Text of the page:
Photo courtesy Charles Martinez
This week’s Bird of the Week, compliments of the Weminuche Audubon Society and Audubon Rockies, is the greater yellowlegs.
This is one of the shorebirds expected to be migrating over our heads at night and resting here now during the day on its long journey north. You can discover how many birds cross Archuleta County every night, along with other migration information, on the Birdcast website.
Light pollution is a deadly problem for birds migrating at night who are attracted to and confused by bright lights. Collisions with buildings lit up at night kill millions of birds each year. Especially during peak spring and fall migration periods, we are urged to go “lights out” at night. Birdcast is one of the tools used by cities to predict when this simple action is most important.
The greater yellowlegs starts its spring journey earlier than other shorebirds, on its way to breed in areas of northern Canada and southern Alaska after wintering along southern coasts and states and into Mexico. The boggy, buggy conditions of their nesting habitats have made their breeding biology largely unstudied.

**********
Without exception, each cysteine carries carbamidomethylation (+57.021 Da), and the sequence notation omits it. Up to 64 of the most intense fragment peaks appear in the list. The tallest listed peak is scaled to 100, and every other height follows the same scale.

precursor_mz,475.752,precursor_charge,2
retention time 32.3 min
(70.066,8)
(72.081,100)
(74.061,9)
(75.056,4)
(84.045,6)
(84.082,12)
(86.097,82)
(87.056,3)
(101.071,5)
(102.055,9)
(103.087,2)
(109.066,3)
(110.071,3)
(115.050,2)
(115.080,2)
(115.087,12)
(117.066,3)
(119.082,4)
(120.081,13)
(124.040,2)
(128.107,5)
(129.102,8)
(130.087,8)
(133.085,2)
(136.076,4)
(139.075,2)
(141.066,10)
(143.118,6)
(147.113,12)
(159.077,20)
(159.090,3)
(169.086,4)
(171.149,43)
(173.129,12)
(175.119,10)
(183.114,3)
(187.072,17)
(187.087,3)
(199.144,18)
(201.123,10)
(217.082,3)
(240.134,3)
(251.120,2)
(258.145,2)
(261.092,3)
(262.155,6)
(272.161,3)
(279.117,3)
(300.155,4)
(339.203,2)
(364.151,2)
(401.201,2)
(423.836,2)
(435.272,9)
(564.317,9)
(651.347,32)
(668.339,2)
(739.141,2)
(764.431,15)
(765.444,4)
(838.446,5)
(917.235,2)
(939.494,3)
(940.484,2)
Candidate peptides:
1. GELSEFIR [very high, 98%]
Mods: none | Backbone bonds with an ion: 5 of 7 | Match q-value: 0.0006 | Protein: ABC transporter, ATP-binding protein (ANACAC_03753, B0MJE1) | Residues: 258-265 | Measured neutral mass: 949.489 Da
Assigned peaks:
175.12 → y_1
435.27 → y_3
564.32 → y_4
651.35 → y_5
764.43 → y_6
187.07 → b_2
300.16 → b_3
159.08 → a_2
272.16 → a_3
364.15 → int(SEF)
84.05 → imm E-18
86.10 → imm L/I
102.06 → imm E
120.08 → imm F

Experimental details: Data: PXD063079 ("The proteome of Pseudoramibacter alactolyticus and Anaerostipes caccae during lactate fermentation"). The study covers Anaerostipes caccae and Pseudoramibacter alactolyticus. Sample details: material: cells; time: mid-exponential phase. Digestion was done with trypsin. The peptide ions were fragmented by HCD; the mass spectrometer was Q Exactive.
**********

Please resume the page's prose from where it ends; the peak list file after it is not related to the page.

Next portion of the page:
Like other sandpipers, greater yellowlegs feed in mudflats, wetlands and wet meadows, seeking aquatic invertebrates, small frogs and fish. Using a high-stepping gait, it walks forward, swinging its head back and forth with its sensitive bill tip underwater. On its long legs, this sandpiper often wades in deeper water than others, darts ahead to catch minnows and sometimes swims.
Known as the telltale, tattler or yelper for its piercing alarm calls which alert all the waterfowl in the marsh to potential danger, this wary bird flushes easily.
Even seen from a distance its yellow legs and feet stand out. In breeding plumage, its upper parts are mottled in brown, gray and white. Its long bill is dark and slightly upturned. Unless the two are seen together when size differences are apparent, as they are in this photo, greater yellowlegs are difficult to distinguish from lesser yellowlegs. Good places to look for these birds here are the shallow ponds along the Riverwalk, Vista pond, Pinon Lake and the shallow ponds along Piedra Road.
For information on events, visit www.weminucheaudubon.org and www.facebook.com/weminucheaudubon/.